5. The social engineering project of authoritarian secularism.

This includes the latest chapters in the sexual revolution, identity politics, and religious freedom issues.

Socio-political agendas that existed prior to COVID-19 will remain afterwards. The sexual revolution may have been forced into hibernation for the time being (at the very least the media is currently distracted by other issues), but as life returns to some sense of normalcy, we can expect these social threads to be taken up once again.

There is a question mark over how successful or popular these agendas will be once we have adjusted to COVID-19. Will a few months of breathing space help us to regain our senses and to starve these already vacuous ideologies of their droplets of oxygen? Perhaps, but then again,  a survey of the 20th Century demonstrates that two World Wars, the Nuclear threat, and Vietnam, didn’t subtract from the evolving abandonment sex’s natural paradigm. The sexual revolution with its demand for moral allegiance is far from over. However, like the French Revolution, this is a movement that eats its own. Feminists, lesbians, gays, are being publicly cancelled as they don’t pay full homage to the latest theories on gender and sex. I anticipate that the West will continue to dismantle itself in the attempt to follow Romans 1:18-32 word for word. The rest of the world will look on and laugh at our foolishness.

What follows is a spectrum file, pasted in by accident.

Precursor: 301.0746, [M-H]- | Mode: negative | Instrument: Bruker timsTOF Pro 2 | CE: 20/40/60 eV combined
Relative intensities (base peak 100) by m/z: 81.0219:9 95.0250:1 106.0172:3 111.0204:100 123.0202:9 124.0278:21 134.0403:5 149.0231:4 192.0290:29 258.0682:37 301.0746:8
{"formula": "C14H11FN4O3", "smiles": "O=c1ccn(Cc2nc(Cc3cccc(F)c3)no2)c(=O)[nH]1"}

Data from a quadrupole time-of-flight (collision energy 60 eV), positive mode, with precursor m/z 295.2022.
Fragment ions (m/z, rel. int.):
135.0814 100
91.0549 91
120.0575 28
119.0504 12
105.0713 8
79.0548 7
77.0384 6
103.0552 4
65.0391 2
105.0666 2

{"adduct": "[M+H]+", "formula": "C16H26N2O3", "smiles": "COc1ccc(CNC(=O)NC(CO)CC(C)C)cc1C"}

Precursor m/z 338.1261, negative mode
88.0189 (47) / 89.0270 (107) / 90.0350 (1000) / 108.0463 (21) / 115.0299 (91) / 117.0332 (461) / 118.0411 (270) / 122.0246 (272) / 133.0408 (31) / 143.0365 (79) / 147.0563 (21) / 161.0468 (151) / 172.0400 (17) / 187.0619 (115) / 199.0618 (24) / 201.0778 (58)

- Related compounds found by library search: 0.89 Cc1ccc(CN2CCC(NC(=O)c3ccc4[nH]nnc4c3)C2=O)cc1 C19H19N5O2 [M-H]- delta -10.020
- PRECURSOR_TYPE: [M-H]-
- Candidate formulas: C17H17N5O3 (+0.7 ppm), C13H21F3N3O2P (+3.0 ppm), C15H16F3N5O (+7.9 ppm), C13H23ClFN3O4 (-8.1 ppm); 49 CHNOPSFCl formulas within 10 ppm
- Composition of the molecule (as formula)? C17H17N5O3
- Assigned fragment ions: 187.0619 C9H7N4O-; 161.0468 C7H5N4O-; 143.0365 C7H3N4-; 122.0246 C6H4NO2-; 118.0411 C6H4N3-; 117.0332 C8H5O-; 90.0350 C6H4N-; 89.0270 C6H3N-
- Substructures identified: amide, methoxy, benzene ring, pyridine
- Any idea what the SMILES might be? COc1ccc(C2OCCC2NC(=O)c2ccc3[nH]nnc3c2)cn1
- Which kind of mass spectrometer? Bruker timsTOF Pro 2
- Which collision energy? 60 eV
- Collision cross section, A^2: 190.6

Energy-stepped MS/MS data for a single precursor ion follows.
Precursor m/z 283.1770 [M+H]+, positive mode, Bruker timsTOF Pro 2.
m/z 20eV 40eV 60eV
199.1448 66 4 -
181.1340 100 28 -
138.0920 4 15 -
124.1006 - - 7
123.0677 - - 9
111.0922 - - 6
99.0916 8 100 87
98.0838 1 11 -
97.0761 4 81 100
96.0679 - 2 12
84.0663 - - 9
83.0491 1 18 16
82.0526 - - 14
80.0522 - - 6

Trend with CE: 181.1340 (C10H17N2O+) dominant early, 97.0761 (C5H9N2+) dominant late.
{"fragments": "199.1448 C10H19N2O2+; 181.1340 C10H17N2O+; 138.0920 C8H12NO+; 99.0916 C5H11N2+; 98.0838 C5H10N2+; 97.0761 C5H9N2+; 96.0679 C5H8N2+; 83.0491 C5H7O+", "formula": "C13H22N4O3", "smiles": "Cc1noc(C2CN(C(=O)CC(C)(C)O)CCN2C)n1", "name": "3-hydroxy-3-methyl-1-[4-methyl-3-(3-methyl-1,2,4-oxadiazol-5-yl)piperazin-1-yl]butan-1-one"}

Conclusion

Evidence suggests that COVID-19 will change the world, but it is not yet possible to see the extent to which these new normals will impact the average Aussie. Old attitudes and dreams will continue but newly laid roads will redirect our paths. The rush for a return to the old normal will be strong and understandable but there are socio-economic factors and geopolitical manoeuvrings that will likely stifle this revival.